[Caitlin] knows me. Really well. And she is unimpressed with my sin. I’ve told her things about myself that I’ve not told anyone else and she still wants to be my friend. Not because she is magnanimous but because she believes in the power of forgiveness and the grace of God.
Caitlin was unimpressed with Nadia’s sins. That’s how God is with us, unimpressed with our sins. Our sins are a big deal to us, and in one sense our sins are a big deal to God. Our sins are a big deal and they matter to God because our sins are the ways we hurt ourselves and each other. Our sins are a big deal to God because we are a big deal to God. Through our sins, we end up separating ourselves from each other and from God, and God wants to be united to us and for us to be united to each other. So our sins are a big deal to God, a big enough deal that God became human in the person of Jesus and let us kill him on the cross so that he could receive all of our sins, receive all of our sins in that macabre embrace, and having taken all of our sins upon himself, could say, “Father, forgive them.”
Such is the grace of Jesus, that having taken all of our sins upon himself and having been killed by us, he has forgiven us. So, while our sins matter to God, God is also totally unimpressed by our sins, because his grace, forgiveness, and love are so much greater. The sins of the entirety of all human kind throughout all time are very great indeed: pettiness, insults, jealousy, abuse, rape, murder, genocide, holocausts. The sins of humanity are vast as the ocean, limitless as the sky, beyond our reckoning, and the sins of humanity are totally unimpressive when met with God’s grace, forgiveness, and love.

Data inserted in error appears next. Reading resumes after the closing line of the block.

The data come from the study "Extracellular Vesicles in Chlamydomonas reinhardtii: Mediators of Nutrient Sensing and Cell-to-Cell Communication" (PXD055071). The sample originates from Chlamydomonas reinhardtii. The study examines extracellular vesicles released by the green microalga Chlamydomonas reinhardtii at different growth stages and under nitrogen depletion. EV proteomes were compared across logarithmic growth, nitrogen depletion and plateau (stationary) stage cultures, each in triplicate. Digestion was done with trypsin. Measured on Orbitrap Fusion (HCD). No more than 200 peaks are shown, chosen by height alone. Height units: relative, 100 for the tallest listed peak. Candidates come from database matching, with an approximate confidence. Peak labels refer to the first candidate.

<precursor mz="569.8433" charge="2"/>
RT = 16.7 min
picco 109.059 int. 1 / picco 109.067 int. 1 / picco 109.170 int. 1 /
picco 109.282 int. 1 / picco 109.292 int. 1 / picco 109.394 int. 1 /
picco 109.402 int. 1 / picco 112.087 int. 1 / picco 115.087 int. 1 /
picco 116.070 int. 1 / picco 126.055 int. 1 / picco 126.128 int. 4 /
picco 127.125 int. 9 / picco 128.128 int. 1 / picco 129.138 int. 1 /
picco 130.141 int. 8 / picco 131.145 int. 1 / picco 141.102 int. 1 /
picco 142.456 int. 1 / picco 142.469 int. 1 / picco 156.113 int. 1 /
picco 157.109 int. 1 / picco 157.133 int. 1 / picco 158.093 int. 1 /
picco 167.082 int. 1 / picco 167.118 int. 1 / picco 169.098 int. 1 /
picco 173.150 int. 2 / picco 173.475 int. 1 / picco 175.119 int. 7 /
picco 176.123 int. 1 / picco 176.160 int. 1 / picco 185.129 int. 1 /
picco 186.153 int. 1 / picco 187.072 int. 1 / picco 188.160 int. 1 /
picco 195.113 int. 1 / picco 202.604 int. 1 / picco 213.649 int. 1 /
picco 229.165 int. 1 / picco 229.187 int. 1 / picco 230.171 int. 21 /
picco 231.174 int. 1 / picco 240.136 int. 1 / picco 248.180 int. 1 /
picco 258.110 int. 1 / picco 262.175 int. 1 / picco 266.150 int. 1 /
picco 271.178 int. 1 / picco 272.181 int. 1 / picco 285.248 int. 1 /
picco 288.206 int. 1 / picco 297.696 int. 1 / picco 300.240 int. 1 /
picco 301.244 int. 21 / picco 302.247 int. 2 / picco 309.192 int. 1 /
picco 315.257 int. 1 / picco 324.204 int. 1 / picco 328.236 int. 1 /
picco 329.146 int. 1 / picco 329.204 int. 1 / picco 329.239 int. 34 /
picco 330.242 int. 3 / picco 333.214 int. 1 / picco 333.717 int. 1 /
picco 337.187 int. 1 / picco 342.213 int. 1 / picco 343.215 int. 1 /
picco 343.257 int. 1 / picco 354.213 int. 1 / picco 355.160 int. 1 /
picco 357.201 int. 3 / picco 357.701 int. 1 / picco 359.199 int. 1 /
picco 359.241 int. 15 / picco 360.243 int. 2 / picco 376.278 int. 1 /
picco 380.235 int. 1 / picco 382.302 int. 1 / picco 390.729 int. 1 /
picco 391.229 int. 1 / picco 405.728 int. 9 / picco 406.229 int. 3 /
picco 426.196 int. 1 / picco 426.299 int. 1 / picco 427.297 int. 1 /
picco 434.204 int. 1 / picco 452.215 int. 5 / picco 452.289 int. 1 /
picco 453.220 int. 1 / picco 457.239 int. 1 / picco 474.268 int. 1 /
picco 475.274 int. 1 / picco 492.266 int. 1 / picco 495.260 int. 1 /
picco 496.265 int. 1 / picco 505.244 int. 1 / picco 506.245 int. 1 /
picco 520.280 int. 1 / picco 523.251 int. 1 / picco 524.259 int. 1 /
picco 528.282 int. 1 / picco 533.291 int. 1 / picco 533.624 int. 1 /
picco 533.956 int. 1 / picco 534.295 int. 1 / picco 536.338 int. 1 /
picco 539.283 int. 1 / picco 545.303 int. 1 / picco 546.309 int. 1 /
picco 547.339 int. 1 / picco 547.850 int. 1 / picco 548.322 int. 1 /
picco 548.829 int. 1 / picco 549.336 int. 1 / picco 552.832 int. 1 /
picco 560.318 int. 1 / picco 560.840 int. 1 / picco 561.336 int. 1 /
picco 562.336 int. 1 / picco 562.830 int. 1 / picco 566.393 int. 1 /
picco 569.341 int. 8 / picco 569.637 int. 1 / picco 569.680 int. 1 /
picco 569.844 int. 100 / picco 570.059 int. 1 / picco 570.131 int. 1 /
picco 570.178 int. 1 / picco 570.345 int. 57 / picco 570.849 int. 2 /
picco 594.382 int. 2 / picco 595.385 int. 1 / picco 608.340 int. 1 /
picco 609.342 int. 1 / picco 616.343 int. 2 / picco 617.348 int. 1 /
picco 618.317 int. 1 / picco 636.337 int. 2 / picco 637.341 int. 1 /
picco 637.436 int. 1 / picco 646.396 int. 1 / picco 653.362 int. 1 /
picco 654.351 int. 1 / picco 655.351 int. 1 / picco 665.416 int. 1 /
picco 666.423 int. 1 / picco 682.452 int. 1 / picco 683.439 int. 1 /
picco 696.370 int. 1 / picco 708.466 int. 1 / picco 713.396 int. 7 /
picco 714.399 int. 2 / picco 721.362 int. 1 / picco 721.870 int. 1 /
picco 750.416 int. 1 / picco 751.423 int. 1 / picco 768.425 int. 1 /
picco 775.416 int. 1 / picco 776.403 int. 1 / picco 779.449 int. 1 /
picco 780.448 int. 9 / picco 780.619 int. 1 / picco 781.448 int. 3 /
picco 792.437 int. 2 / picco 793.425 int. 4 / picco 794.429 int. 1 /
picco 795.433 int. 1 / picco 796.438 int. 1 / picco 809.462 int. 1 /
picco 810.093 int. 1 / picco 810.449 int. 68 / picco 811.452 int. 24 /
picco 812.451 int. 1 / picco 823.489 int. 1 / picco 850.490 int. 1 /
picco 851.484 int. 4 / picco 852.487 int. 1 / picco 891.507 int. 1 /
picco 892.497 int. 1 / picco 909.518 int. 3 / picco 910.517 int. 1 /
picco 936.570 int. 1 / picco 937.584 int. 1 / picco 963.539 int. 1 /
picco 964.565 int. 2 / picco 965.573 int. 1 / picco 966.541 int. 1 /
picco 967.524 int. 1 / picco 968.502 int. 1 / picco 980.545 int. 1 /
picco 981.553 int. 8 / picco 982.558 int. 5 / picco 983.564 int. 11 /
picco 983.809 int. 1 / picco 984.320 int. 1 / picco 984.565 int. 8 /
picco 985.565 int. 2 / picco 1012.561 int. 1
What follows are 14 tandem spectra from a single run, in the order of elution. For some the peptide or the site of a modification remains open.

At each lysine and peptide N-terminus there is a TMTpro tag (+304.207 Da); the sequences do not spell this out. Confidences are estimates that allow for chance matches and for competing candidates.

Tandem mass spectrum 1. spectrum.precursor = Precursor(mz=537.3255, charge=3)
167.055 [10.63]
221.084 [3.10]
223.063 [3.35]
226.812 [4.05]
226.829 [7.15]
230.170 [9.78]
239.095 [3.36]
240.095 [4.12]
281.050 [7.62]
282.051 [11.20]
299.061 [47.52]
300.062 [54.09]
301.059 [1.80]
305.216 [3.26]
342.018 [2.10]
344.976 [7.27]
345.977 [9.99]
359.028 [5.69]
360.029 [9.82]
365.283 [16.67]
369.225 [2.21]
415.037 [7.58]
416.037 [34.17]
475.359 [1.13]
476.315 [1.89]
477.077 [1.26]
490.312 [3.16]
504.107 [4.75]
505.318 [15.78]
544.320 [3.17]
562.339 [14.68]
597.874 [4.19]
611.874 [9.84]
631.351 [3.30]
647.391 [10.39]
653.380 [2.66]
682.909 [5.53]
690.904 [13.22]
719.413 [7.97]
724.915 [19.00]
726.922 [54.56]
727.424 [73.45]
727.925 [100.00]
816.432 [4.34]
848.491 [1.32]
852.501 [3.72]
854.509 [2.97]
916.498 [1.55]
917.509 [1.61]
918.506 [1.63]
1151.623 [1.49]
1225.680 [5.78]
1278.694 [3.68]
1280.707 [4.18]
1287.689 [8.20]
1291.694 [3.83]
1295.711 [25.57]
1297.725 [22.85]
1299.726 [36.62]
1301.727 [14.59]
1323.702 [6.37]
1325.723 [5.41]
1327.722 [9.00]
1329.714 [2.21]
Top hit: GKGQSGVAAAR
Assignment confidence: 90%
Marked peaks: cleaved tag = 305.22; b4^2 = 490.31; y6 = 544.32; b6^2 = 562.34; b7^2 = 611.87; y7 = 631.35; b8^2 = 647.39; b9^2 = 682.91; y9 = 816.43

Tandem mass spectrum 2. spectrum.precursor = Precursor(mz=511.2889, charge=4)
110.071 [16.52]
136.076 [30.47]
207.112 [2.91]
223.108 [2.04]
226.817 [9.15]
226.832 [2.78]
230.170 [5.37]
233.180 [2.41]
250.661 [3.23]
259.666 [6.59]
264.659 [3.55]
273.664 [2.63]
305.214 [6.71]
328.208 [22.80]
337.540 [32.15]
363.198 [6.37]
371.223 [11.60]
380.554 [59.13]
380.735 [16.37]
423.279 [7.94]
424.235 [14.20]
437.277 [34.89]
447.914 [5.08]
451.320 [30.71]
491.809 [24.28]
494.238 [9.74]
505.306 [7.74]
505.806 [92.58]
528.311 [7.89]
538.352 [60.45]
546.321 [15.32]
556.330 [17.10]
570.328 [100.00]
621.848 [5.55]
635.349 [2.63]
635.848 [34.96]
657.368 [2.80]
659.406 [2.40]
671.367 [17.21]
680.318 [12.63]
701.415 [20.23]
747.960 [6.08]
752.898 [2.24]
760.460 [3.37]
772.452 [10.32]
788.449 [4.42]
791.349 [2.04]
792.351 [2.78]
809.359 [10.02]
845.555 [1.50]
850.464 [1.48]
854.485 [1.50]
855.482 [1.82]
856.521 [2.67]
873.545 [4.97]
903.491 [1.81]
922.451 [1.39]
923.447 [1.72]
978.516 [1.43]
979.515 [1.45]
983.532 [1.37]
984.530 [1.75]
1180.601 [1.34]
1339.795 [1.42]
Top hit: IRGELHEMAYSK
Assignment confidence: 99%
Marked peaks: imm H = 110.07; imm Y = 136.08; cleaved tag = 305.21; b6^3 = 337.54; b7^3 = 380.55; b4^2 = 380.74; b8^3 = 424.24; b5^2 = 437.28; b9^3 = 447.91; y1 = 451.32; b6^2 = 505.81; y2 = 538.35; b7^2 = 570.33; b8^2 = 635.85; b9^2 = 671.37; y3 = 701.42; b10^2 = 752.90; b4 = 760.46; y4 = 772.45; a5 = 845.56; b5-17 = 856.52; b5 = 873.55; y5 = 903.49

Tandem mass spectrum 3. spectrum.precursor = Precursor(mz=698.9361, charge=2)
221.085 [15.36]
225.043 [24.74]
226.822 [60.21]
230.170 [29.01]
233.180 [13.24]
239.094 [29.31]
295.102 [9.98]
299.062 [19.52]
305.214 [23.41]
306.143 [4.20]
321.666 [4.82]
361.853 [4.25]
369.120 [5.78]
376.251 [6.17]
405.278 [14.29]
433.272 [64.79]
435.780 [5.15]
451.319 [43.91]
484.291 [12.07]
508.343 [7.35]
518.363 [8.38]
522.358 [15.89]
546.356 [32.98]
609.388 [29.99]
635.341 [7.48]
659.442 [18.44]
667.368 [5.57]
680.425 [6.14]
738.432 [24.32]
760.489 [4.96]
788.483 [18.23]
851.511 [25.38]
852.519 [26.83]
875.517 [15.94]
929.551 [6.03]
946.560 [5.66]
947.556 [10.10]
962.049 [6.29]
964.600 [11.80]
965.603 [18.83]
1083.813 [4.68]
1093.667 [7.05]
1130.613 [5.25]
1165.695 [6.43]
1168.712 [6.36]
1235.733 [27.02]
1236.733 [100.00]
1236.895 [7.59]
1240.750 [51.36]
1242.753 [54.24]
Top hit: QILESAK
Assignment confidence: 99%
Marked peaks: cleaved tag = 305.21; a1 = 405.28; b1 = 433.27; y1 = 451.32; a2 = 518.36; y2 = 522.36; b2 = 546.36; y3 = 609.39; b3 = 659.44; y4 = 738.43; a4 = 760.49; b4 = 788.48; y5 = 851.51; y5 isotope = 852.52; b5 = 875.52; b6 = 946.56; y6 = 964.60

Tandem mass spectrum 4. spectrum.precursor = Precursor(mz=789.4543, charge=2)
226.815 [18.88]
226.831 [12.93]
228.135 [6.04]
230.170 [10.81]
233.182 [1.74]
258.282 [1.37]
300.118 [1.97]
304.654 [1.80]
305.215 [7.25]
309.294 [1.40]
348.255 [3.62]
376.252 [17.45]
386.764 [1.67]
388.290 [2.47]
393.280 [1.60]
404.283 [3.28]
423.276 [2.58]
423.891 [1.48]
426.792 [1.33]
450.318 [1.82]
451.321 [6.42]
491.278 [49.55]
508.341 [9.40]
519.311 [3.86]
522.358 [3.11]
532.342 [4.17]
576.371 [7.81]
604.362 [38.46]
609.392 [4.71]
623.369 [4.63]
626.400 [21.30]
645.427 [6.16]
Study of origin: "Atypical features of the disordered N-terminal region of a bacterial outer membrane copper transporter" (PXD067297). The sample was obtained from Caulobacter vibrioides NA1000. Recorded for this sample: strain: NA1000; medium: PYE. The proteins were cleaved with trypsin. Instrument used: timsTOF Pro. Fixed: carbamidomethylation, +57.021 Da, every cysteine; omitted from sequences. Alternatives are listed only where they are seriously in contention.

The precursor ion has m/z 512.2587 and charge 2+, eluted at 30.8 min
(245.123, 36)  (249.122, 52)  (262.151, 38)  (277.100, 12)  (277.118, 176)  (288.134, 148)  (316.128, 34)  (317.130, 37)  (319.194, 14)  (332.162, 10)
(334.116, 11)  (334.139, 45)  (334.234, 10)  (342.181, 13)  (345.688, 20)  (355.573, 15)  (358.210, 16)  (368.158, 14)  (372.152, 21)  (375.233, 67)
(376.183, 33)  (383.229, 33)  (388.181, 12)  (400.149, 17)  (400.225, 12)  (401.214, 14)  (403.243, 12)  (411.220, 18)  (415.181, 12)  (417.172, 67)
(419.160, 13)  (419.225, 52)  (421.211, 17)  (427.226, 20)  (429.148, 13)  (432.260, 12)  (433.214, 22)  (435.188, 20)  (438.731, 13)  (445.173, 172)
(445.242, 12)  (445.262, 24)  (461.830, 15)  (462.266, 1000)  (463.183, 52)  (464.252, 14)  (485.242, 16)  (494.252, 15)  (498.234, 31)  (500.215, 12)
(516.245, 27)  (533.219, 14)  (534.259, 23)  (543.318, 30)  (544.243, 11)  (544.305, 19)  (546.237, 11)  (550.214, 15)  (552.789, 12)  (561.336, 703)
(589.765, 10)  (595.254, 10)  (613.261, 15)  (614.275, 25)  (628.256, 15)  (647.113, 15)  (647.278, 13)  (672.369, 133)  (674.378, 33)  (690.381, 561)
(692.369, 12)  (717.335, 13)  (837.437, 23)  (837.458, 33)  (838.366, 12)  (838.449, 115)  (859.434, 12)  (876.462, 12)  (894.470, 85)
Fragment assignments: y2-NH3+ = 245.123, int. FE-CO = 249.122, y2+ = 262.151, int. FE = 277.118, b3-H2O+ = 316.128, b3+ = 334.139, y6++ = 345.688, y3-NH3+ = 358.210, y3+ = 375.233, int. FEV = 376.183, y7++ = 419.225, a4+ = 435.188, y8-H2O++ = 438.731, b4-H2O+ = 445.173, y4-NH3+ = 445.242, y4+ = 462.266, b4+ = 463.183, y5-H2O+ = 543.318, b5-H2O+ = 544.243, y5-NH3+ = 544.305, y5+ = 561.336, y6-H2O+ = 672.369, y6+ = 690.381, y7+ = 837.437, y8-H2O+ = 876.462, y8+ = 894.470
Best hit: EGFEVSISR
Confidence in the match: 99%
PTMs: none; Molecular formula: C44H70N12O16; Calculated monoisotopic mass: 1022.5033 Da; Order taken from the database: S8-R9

That is what Jesus offers us when he says, “Do you want to be healed?” Imagine a life not held captive by guilt or shame from past sins. Imagine a life not constantly scrambling to be good enough to be worthy of God’s love. Imagine a life not held captive by the past hurts that others have given because you have been forgiven yourself by God and therefore able to forgive others.
Imagine a life transformed, sometimes a daunting prospect, and so Jesus asks, “Do you want to be healed.” Do you want to be transformed by God’s grace? Do you want to be transformed by God’s forgiveness? Do you want to be transformed by God’s love? Do you want to let go the sins and the hurts of the past as God has let them go for you? Do you want to accept that there will be more sins and hurts in the future and let go of those as well? No longer clinging to our sins and our hurts, no longer clinging to our feelings of needing to be good enough to be worthy of God’s love, not longer clinging to all of the past and future mess, “Do you want,” Jesus asks, “to fall into God’s grace and accept that you are forgiven and beloved?” Amen.